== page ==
I remember being so impressed with the story that I tried to write something similar (I vaguely recall something dangerously plagiaristic, like about a man carrying a box through a tunnel or something like that), but my story failed. I had nowhere near the talent of Rebecca Brown.

Rebecca Brown, author of "What I Did"
Two years later (1994), I had my first published story in an anthology called Good To Go: Short Stories West Coast Style (published by a small press called Zero Hour). Rebecca Brown was also in it. I went up to Seattle for the book release party and nervously eyed Miss Brown from across the room. I was pretty young and self-conscious and had a weird feeling that lesbian writers disliked me.

While I waited for a chance to say hello to RB, I met Stacey Levine, whose book, My Horse and Other Stories, remains one of my all-time favorite collections. Finally, I worked up the nerve to talk to Rebecca, and wouldn't you know it: she was super nice. Not like a "Terrible Girl" at all. Meeting her was one of my first lessons in the fact that authors, even if they write creepy, mentally tormenting tales, can be completely warm and normal and approachable. Rebecca and I became fast friends. She's been totally encouraging to me and my writing (and publishing) ever since. 

Her own work has continued to be awesome (though I feel that it's still not as talked-about as it should be), from Dogs: A Bestiary to her recent essay collection, American Romances. For short story fans who haven't read her work, I say start out with The Terrible Girls or her 2006 collection, The Last Time I Saw You." — Kevin Sampsell, author of A Common Pornography and publisher of Future Tense Books

Tuesday, May 10, 2011

"It is totally appropriate to have alien sex in public, even on their planet." — Alicia LaRosa on Lizzy Acker's Monster Party

Monster Party, by Lizzy Acker, is a genius collection of short stories that tie together the reality of interpersonal relationships, human and not.
Each story, in and of itself, is beautifully crafted. Moving from different ages, children to adults, Acker pushes the boundaries of what is proper and what actually exists in reality. And then, just when you get comfortable with what you’re reading, feeling as if you could snuggle up with these people and their problems—the aliens visit. They don’t just visit, however. They show you how you simply love wrong, have sex the wrong way, and that you wouldn’t even know that they’re having sex right in front of you. But “it is totally appropriate to have alien sex in public, even on their planet.”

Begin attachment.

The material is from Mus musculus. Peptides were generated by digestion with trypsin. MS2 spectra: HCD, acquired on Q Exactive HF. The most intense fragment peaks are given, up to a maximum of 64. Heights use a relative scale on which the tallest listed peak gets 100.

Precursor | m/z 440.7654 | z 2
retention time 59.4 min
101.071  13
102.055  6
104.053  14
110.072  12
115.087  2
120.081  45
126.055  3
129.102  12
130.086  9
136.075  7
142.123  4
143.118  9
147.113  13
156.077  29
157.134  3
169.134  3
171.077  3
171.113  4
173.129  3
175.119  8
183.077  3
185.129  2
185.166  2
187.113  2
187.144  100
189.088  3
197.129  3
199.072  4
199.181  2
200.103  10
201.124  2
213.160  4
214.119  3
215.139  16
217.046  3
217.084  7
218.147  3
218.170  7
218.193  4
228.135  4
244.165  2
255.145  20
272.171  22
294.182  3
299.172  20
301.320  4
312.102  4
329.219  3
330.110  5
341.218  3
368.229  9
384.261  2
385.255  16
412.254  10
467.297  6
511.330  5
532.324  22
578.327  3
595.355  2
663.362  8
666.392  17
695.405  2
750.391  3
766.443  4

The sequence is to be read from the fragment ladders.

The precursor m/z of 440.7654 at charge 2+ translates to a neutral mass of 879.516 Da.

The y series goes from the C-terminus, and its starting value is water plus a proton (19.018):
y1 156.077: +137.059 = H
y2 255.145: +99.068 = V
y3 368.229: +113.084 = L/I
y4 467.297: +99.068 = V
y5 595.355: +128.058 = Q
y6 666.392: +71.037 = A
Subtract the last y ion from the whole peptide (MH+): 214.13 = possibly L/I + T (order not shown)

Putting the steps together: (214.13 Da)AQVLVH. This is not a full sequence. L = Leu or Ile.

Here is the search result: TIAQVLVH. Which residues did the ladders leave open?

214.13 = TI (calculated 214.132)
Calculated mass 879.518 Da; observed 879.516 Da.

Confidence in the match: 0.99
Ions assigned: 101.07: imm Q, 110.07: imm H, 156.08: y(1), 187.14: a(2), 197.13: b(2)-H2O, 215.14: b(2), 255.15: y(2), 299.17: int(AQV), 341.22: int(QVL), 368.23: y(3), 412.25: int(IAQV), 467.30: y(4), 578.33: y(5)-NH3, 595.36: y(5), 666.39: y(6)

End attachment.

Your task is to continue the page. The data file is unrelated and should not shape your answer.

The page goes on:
When you think you’re comfortable with those perfect, sexual aliens, different creatures show up that are even more bizarre in a wonderful, spectacular way. “I love you baby. Good luck with planet Earth.”
Personally, my favorite thing about this collection of stories is how one element, no matter how small—like an image or a feeling—finds its way into another story, another set. At first I thought I was imagining things—which isn’t a hard thing to do—but when the aliens and their lovemaking found their way into another story, in another set, I knew it was more deliberate than not. The bottle rockets, the basement: everything has its purpose. Nothing is left out. The hints and pieces of the puzzle are intricately laced into the full collection.
Lizzy Acker, author of Monster Party
These stories are full of such raw emotion, so much that it is impossible to put the book down until finished. The title story, “Monster Party,” is one of the most emotional stories of all, as repressed as it is. “I suddenly don’t want to tell him, but here I am. I have to. I put all the parts of the machine together all by myself and all that’s left now is to turn on the electricity.” As the reader, I wanted the narrator to scream, cry, punch, and kick her way into the heart of the man she cared about. “I try to think tougher, like a boy would, or like a terrorist or a serial killer. I open the party mix and my skateboard rolls around over my head.”

Soon, I will also take her initiative and put my name in multiple stories of my own collection. “This hasn’t occurred to me before and it seems like a brilliant solution, a dream solution.” Ballsy move, but one that emphasizes the emphasizable.
Each story is worth reading, down to the last word. Whether you can relate to the stories, pick them up and chew on them to reveal their taste, or simply stare at the words until they come together and slap you in the face with meaning—this book is worth the time.

NOÖ Knows Stories #6: Mark Baumer on the future of storytelling